I don’t think the above needs any extended analysis, because the results aren’t a real shocker. But it does reinforce the somewhat decent odds of:

1. Landing the 2nd Pick and Evan Turner.

2. Landing the 4th pick (not 3rd) and what would likely be DeMarcus Cousins or Derrick Favors, and the agonizing reality that we will have to give up a boatload to move up.

Isn’t it kind of twisted that, in essence, the entire future of the organization rests upon the events of next Tuesday? We can either get pick 1-2 and celebrate with multiple cervezas by adding a potential type A guy to our current core. Or we can once again get the shaft and have to give up one of our key guys and change in order to move up 1-2 spots. Tuesday is arguably the most important day this franchise has ever had given the overall implications for the future of the team. No matter how you put it, the record doesn’t improve much with Turner leading the team without, say, Al or Love helping him out after we traded one of them to move up.

So say we “luck” into pick 3, 4 or 5 and stand pat? Surely there have been some impact players drafted in those spots in the past few years, right? Didn’t several team pass on Chris Paul?  Sometimes, simplicity is key for at least a directional view of how the draft could shape out. Here are picks 3-5 in the past several drafts with a 1-2 word analysis following:

2009- Harden, Evans, Rubio – Potentially great

2008 – Mayo, Westbrook, Love – Fairly decent

2007 – Horford, Conley, Green – Role Players

2006 – Morrison, Tyrus Thomas, Shelden Williams – Ugly. Literally.

2005 – D. Williams, Chris Paul, Felton – Amazing

2004 – Ben Gordon, Livingston, Devin Harris – Ok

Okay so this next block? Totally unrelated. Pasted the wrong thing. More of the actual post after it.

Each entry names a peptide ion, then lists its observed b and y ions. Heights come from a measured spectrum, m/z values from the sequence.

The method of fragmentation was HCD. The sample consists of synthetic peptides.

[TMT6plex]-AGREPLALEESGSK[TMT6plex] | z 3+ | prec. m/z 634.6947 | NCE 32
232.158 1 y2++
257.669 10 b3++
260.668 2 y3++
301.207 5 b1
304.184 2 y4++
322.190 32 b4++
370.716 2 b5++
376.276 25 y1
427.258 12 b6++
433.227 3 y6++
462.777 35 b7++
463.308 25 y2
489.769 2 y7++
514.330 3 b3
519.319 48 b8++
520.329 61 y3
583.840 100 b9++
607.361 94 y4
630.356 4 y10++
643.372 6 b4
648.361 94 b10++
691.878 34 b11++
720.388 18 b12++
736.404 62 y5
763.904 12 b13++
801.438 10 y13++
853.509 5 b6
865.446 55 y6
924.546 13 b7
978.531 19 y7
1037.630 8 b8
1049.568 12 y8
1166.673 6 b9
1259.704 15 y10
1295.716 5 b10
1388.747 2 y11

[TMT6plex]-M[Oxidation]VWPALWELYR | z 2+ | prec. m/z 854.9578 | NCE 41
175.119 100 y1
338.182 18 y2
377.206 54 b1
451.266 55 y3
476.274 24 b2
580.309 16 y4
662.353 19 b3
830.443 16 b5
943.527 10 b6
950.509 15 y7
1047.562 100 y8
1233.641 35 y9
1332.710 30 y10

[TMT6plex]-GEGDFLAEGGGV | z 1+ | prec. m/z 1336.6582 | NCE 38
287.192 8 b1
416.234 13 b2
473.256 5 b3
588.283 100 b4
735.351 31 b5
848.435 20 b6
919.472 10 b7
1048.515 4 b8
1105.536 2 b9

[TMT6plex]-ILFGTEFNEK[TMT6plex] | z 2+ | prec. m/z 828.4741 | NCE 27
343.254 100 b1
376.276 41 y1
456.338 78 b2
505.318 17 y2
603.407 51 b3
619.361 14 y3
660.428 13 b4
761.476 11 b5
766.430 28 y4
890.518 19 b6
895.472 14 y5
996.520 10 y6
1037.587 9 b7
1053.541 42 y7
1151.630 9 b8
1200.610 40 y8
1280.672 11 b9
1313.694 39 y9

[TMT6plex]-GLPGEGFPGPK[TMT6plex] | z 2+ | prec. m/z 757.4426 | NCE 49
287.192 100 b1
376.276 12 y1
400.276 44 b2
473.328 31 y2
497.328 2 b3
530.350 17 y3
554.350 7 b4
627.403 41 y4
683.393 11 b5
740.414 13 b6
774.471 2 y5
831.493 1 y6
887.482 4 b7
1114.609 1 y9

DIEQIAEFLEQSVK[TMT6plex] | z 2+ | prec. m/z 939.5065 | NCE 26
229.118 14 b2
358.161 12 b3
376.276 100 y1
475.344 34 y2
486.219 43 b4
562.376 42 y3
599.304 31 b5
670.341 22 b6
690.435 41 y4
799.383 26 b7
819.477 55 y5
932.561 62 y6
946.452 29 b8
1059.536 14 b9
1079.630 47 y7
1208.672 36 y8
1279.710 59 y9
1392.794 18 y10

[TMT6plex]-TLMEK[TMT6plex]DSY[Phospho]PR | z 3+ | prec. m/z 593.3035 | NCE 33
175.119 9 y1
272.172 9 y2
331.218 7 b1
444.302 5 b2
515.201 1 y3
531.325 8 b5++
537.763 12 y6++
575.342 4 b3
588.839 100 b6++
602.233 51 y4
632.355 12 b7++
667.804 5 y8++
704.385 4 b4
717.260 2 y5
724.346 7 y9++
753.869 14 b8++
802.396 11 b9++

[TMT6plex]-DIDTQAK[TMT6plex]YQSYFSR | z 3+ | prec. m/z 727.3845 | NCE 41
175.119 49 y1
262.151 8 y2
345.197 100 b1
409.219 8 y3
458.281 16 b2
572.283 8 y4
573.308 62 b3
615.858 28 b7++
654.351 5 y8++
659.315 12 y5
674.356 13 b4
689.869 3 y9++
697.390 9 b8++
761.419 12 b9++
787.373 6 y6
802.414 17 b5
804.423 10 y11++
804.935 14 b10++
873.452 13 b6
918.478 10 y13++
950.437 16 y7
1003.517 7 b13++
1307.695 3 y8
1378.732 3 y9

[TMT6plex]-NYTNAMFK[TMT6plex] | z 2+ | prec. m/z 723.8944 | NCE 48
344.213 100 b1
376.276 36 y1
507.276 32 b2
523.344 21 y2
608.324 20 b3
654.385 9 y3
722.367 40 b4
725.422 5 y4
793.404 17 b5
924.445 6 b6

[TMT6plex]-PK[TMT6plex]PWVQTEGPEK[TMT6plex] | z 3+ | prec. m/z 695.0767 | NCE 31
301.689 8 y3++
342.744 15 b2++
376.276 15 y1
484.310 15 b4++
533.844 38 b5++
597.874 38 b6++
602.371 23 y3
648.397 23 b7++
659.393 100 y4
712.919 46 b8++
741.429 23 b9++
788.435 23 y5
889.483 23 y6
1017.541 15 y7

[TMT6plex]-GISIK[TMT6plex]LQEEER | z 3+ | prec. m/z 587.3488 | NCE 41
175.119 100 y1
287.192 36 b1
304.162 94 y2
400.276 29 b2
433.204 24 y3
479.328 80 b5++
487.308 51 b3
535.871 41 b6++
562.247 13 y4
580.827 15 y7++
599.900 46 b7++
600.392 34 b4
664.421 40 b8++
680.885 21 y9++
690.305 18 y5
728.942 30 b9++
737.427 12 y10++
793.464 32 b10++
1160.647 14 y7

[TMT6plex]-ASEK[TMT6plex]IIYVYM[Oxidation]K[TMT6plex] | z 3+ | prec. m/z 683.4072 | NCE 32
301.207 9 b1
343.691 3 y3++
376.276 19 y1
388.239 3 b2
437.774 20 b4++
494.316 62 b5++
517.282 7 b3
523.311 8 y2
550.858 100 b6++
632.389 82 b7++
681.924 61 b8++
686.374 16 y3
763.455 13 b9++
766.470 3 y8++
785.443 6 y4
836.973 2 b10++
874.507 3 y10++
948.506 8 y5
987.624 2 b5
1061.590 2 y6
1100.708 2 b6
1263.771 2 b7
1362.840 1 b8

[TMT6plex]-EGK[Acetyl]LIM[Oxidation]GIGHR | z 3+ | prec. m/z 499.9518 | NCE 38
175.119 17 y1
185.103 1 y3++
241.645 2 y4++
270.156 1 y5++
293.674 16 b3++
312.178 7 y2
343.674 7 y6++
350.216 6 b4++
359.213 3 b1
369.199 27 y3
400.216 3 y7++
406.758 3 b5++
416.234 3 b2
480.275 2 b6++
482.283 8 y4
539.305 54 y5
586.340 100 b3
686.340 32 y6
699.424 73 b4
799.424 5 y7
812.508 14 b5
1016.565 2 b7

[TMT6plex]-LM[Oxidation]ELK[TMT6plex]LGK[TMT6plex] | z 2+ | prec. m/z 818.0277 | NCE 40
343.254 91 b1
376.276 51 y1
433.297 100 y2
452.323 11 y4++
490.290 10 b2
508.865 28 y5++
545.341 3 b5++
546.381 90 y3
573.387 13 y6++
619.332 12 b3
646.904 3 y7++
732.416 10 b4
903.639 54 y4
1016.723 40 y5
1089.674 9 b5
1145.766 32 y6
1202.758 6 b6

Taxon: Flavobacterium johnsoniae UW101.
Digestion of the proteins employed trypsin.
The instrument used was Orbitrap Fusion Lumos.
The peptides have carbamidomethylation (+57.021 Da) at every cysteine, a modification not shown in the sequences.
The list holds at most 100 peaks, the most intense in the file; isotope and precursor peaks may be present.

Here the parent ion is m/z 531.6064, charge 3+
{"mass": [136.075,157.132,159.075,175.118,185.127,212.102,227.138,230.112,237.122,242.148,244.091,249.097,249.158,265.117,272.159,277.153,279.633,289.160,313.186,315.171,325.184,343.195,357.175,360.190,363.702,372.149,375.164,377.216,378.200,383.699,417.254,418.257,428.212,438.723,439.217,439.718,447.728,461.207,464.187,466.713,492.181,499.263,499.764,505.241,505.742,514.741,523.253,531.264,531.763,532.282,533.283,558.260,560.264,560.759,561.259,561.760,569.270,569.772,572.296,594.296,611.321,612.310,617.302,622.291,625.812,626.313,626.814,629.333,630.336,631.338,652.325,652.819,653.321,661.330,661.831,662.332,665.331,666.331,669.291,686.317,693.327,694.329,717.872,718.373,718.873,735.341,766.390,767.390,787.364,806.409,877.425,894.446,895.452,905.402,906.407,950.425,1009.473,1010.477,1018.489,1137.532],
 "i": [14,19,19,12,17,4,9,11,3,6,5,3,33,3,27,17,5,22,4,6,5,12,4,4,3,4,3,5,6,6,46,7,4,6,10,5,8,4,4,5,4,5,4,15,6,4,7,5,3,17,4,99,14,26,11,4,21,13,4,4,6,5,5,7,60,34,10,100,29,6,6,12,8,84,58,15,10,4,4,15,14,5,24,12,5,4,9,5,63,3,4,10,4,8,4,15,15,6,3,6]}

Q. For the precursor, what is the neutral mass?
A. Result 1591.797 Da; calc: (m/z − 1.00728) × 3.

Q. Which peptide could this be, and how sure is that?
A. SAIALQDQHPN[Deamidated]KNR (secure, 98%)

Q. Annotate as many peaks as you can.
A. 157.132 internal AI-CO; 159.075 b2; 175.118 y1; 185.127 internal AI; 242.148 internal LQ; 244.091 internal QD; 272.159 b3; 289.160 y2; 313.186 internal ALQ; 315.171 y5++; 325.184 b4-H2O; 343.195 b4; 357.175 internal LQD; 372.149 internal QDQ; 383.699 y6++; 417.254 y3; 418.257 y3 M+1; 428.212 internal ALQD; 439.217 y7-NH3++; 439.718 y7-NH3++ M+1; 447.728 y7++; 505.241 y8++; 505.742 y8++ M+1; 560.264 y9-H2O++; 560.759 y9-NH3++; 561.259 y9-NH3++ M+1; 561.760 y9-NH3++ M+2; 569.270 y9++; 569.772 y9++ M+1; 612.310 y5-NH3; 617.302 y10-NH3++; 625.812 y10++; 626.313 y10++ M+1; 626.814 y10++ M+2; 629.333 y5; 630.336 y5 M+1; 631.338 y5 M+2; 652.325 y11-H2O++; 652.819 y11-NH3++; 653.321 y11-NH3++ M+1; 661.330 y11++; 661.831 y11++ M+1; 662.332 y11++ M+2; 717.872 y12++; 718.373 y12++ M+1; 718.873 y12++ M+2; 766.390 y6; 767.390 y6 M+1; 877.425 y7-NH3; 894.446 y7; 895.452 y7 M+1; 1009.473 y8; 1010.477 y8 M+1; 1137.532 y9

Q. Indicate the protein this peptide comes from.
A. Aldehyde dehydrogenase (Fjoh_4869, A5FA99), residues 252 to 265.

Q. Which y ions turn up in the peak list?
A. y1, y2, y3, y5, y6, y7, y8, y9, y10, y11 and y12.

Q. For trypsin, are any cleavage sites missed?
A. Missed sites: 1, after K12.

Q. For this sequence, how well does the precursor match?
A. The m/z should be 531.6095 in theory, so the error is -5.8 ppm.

2003 – Anthony, Bosh, Wade – Fluke

2002 – Dunleavy, Gooden, Tskitishvili – Ha

You get the idea. Some great names in there, but also several disasters, and even more Type B or C role players. The draft in itself is a crap shoot of course, but I’m not sure Cousins or Favors can develop into type-A’s at this point. It seems crucial to move up to 2 (no one trades the #1 pick in this league). I suppose putting the cart before the horse is a moot point now, so let’s cross that bridge if we have to.

But what about our other first rounders? Surely we can identify a sleeper there? Let’s go year by year again, this time looking at picks 16 and 23 respectively:

2009 – James Johnson, Omri Casspi

2008 – Mareesse Speights, Kosta Koufos

2007 – Nick Young, Wilson Chandler

2006 – Rodney Carney, Josh Boone

2005 – Joey Graham, Francisco Garcia

2004 – Kirk Snyder, Sergei Monia

2003 – Troy Bell, Travis Outlaw

2002 – Jiri Welsch, Tayshaun Prince

Some solid role players in there, but again no type-A’s. But given the current state of the roster, nothing to sneeze at in terms of the type of guys we would expect to add with a pick in that range. Strangely enough, the players picked at 23 seem to be a more successful group than those picked at 16. Is it because these guys come from lower profile programs? Not as much hype surrounding these “riskier selections.” Probably a major factor. I would hate to see Kahn trade the #23 for cash, which I have an eerie feeling might happen. If anything, I’d love him to package the two and move up a bit, if any team is stupid enough to do it.

This draft is likely the only way to get a type-A guy in Target Center next season, and time is of the essence. Maybe, just maybe, this will be our year. For now, let’s patiently await who will be selected to be our lucky mascot. They may be our only hope.